Skip directly to search Skip directly to A to Z list Skip directly to page options Skip directly to site content

Volume 19, Number 9—September 2013


Divergent Astrovirus Associated with Neurologic Disease in Cattle

Linlin Li, Santiago Diab, Sabrina McGraw, Bradd Barr, Ryan Traslavina, Robert Higgins, Tom Talbot, Pat Blanchard, Guillermo Rimoldi, Elizabeth Fahsbender, Brady Page, Tung Gia Phan, Chunlin Wang, Xutao Deng, Patricia PesaventoComments to Author , and Eric Delwart
Author affiliations: Blood Systems Research Institute, San Francisco, California, USA (L. Li, B. Page, T.G. Phan, X. Deng, E. Delwart); University of California San Francisco, San Francisco (L. Li, T.G. Phan, X. Deng, E. Delwart); University of California Davis, Davis, California, USA (S. Diab, S. McGraw, B. Barr, R. Traslavina, R. Higgins, P. Blanchard, G. Rimoldi, P. Pesavento); California Animal Health and Food Safety Laboratory, Davis (S. Diab, B. Barr, P. Blanchard, G. Rimoldi); Bishop Veterinary Hospital Inc., Bishop, California, USA (T. Talbot); University of South Florida, St. Petersburg, Florida, USA (E. Fahsbender); Stanford Genome Technology Center, Stanford, California, USA (C. Wang)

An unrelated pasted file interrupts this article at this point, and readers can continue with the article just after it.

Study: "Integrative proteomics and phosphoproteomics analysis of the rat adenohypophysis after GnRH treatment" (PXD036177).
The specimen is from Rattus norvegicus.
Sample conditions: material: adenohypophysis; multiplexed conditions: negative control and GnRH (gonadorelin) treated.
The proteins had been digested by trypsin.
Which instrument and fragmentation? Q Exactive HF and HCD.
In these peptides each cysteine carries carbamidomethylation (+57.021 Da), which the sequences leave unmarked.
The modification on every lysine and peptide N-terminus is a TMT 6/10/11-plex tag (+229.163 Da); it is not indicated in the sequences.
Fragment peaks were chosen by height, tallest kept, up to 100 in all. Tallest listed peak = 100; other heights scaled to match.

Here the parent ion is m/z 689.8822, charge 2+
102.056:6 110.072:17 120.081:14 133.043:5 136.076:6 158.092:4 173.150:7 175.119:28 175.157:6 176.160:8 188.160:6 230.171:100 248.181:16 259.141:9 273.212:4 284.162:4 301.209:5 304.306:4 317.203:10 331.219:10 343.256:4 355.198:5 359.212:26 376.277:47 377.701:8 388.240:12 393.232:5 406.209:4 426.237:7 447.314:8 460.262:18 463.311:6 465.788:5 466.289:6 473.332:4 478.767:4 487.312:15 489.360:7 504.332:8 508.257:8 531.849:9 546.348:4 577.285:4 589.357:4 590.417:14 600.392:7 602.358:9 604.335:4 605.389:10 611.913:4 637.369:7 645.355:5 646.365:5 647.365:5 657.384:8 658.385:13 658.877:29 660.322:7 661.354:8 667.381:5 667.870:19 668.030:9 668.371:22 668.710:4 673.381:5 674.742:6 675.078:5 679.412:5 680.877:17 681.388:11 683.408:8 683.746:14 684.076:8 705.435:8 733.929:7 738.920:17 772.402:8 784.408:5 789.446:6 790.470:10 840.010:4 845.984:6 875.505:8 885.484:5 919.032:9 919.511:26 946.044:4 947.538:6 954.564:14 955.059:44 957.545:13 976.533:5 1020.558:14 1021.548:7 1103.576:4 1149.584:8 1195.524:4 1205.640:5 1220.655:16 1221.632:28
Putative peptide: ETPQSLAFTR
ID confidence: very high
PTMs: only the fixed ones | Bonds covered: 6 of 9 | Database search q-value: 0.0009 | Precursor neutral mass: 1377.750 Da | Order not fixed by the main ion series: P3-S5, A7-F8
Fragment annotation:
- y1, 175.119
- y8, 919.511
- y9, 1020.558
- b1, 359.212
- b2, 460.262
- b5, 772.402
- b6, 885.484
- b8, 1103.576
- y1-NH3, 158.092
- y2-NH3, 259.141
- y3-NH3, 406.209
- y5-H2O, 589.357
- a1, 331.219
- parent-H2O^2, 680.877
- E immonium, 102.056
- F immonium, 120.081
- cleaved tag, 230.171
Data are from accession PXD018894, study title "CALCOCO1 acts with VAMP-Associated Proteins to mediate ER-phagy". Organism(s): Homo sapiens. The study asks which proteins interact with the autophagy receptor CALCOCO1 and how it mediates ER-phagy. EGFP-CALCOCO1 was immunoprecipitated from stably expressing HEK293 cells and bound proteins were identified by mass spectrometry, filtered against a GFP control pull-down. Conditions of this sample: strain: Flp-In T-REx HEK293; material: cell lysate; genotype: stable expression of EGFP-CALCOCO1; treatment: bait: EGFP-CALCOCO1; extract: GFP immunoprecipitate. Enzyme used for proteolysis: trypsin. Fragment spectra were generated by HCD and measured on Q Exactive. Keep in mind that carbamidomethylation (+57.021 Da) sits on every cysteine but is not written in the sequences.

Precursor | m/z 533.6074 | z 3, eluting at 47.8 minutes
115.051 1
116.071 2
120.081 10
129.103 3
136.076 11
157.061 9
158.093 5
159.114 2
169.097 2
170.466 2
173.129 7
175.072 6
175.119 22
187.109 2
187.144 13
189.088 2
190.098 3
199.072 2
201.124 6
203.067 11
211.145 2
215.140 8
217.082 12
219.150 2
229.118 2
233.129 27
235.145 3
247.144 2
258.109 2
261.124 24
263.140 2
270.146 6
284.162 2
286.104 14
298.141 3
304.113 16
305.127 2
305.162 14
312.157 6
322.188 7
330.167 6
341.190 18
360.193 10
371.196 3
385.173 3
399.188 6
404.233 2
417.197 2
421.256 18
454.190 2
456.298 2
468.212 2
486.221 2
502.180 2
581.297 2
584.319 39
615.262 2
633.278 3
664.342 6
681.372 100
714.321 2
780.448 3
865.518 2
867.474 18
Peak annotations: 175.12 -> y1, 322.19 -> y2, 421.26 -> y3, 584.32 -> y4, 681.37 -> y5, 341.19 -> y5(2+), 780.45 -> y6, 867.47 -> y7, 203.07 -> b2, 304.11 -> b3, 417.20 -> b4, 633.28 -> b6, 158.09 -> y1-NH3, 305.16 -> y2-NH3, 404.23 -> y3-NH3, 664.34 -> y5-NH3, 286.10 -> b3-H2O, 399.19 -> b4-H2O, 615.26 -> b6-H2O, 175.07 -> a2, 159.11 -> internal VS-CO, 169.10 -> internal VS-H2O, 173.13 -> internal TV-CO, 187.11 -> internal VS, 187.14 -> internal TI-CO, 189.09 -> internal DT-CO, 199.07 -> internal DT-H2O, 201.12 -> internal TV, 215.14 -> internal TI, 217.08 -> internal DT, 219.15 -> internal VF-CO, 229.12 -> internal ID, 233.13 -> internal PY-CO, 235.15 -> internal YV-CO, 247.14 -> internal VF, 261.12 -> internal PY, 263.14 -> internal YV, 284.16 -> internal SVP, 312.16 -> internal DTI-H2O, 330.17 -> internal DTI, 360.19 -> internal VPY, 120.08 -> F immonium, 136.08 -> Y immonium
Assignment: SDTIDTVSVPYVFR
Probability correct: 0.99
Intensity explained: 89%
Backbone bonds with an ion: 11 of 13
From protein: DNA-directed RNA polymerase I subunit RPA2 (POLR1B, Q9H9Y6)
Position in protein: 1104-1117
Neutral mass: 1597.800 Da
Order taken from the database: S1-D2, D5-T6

Main Article

Figure 4

Dorsal root ganglion of a heifer with encephalomyelitis (animal 2). Multifocal marked interstitial lymphocyte, macrophage, and plasma cell infiltrates with multifocal neuronal degeneration and necrosis can be seen. Hematoxylin and eosin stain. Original magnification ×400.

Figure 4. . Cerebellum of a yearling steer with encephalomyelitis (animal 1). Note the selective extensive acute necrosis and degeneration of Purkinje cells. Numerous necrotic dendritic spheroids in the molecular layer with a cellular proliferation of Bergmann glia and of microgliosis. Hematoxylin and eosin stain. Original magnification ×400.

Main Article